Interpersonal communication is usually described as a process of exchanging information or messages from a sender to a receiver through a specific medium. Among humans, exchange of information is usually done by using language which is defined as a system of codes made of arbitrary signals governed by certain rules of use to represent concepts or ideas. Communicating using language can either be written or spoken. This process of continuous sending and receiving of information from encoders to decoders is much easier to imagine when those who are involved in the exchange are capable of using language. However, what about in certain instances when a person has problems communicating? For example, take the case of an 8-year-old girl who has cerebral palsy spastic quadriplegia or a 45-year-old man who recently had a stroke which affected his ability to speak and move. They will not be able to move their lips, tongue or jaw to articulate words. They also will not be able to move their hands to write or type words. How, then, will they be able to communicate their needs such as to ask for help? Because of situations like these among people who are differently-abled, a new form of communication was developed. This recent development is commonly called Alternative and Augmentative Communication (AAC), and it usually makes use additional components as aids or supporting devices.
AAC devices as a medium of communication are highly unique and individualized relative to the person who is going to use it. Unlike other mediums which are not particular to whoever wants to make use of it, the characteristics of AAC devices need to correspond to the limitations of the user. Going back to the girl with spastic cerebral palsy, she cannot make use of a device that will require for her to speak or write but she can use of her sight to select pictures that will represent her needs. Since she cannot use her hands to point to the pictures but she can move her head minimally, a laser penlight can be attached to her head to be used as a pointer. In the case of the man who had stroke but still retained his ability to spell words, instead of using pictures, a complete set of alphabet letters can be used as the components for him to choose from. For people who cannot see and speak but still retained their sense of hearing, devices that produce sound signals representing certain concepts can be used.
Aside from the devices being highly individualized, they should also be portable, durable, flexible and easy to use. A device which is big and heavy is not easy to carry and will be difficult to transfer from one place to another. Devices that are not portable are more of a limitation rather than an aid to those who use them. AAC devices should also be strong enough to sustain being used for a long time. Keeping on buying or making new AAC devices that easily break or get destroyed can be expensive and impractical. It is advantageous if a device can be upgraded or easily altered to suit the changes in the user’s skills. For example, if a child progresses from using two words to using sentences to convey messages, the device should also be able to adapt to this development. Finally, devices should not be complicated. People who will use these device have limitations and too much unnecessary buttons or icons may just be confusing to them. If the device were compared to a written document, the term to be used is being “concise”. Also, it should be taken into consideration that these devices should be easy to manipulate because any more difficulty can be tedious for the user.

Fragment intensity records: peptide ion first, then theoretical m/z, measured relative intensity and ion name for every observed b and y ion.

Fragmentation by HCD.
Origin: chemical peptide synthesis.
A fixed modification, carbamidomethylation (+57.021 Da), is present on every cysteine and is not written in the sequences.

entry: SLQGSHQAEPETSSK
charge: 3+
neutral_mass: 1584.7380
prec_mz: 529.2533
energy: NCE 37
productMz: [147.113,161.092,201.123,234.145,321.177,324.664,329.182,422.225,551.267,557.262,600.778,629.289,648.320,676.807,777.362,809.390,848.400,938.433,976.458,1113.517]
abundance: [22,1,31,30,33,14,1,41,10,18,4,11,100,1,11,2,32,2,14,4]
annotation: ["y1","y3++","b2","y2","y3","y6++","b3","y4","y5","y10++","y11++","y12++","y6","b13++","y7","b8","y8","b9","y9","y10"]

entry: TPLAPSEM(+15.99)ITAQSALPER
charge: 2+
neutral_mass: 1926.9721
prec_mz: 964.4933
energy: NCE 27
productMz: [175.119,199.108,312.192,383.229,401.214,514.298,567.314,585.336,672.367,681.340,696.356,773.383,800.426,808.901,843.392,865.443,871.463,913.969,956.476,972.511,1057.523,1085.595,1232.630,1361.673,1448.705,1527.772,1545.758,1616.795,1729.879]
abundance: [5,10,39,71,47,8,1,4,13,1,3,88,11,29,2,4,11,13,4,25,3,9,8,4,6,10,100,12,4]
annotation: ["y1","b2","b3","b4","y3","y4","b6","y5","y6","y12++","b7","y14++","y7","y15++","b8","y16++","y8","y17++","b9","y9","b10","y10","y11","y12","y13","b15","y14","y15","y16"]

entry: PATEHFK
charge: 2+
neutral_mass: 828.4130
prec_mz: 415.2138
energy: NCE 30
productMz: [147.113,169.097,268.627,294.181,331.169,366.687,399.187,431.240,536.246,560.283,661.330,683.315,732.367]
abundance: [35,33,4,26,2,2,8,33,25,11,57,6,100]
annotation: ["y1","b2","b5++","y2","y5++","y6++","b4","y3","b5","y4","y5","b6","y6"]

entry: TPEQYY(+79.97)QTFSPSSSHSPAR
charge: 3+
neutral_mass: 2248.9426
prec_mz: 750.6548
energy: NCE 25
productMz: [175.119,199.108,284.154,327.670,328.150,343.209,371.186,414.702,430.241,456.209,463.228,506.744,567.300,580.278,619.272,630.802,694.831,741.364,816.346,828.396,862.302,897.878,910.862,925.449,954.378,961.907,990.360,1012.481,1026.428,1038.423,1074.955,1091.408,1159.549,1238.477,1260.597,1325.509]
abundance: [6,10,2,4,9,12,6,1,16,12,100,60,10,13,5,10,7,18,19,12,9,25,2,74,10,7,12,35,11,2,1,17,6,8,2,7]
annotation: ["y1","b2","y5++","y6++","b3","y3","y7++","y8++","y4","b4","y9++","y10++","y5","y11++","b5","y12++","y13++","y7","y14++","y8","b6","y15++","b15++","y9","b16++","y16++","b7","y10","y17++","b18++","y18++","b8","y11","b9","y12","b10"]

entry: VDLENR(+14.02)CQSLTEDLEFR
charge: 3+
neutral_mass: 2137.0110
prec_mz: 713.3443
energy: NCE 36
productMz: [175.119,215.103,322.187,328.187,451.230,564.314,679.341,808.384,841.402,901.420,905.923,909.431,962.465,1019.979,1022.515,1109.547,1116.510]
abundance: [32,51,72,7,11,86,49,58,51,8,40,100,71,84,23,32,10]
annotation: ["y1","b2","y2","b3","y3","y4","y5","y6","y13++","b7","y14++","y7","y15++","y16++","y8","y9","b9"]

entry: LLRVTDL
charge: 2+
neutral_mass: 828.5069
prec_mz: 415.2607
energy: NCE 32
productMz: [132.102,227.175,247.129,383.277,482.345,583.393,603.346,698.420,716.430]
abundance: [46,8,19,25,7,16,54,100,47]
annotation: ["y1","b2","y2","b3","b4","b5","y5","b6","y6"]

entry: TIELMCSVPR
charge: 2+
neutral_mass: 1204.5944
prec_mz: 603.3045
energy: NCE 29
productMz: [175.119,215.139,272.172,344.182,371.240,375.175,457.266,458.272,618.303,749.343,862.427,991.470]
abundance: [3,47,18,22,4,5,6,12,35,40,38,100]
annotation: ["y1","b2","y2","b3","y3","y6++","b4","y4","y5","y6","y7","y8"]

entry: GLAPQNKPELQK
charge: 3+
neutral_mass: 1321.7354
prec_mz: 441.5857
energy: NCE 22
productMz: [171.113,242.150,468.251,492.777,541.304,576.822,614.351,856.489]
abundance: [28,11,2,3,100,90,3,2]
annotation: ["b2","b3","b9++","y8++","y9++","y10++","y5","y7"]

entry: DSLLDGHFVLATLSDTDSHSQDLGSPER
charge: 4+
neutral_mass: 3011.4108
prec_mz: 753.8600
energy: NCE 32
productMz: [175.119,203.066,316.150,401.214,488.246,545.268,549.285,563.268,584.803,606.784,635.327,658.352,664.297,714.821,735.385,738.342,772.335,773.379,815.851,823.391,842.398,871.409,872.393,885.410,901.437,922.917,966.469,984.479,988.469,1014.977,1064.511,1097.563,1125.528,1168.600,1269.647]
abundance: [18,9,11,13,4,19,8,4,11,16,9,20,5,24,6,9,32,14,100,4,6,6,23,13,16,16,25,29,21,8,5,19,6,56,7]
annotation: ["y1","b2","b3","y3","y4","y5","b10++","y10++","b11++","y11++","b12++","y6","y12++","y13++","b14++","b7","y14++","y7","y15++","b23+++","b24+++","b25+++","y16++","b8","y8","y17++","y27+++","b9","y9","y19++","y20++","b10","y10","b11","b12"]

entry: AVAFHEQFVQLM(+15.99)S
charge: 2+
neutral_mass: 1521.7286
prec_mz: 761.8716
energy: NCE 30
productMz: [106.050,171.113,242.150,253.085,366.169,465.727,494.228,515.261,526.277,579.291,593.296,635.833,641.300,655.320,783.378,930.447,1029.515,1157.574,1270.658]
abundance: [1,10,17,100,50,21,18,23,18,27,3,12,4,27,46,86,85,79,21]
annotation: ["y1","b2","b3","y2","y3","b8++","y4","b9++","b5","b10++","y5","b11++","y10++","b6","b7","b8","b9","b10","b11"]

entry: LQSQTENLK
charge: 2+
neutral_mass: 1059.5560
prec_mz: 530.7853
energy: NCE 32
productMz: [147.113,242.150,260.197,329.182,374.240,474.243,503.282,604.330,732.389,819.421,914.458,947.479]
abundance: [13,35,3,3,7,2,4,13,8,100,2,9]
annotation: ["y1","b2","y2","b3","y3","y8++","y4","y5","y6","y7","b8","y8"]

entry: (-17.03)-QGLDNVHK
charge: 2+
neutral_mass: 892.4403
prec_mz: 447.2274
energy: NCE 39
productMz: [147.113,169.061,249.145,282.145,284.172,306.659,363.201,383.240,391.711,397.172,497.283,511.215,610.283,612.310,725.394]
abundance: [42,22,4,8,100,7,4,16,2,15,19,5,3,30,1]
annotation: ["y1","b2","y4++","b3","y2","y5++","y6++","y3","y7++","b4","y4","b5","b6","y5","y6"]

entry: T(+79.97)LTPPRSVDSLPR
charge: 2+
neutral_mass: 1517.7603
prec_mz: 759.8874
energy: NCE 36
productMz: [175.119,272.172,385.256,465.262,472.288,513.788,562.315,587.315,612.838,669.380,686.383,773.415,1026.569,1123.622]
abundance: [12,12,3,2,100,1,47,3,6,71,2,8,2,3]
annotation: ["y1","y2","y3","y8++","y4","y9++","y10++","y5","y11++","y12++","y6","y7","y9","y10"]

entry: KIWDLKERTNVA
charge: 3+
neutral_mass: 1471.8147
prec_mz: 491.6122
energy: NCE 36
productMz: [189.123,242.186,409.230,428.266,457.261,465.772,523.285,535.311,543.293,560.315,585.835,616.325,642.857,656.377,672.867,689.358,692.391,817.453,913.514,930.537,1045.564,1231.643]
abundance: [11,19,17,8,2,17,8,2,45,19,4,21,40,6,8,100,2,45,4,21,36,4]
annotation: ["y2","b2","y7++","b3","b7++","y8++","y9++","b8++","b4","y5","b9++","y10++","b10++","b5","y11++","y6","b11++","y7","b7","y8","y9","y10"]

Nowadays, AAC devices range from those that are low-tech such as pictures that can be attached to boards using fasteners (e.g. Velcro) to those that utilize high-technology components such as laptops or portable PCs with access to the Internet. Several companies already market AAC devices but, if preferred, devices can still be made personally. It is understandable that some devices are quiet expensive especially those that make use of complex components which is why most individuals who have financial limitations opt to make their own devices. Those that are created personally, however, still need to be tested or observed for their effectiveness. Modifications can be later applied if the devices are found lacking in some ways.
The goal of using alternative and augmentative communication devices is to help a person achieve the natural way of communication through the use of aids. As their name suggests, these devices are just used to augment and as alternates and not to totally replace the natural and more ideal form of communication. Through the use of these device, professionals involved with rehabilitation still aim to help the person gain or regain the ability to communicate using language and speech.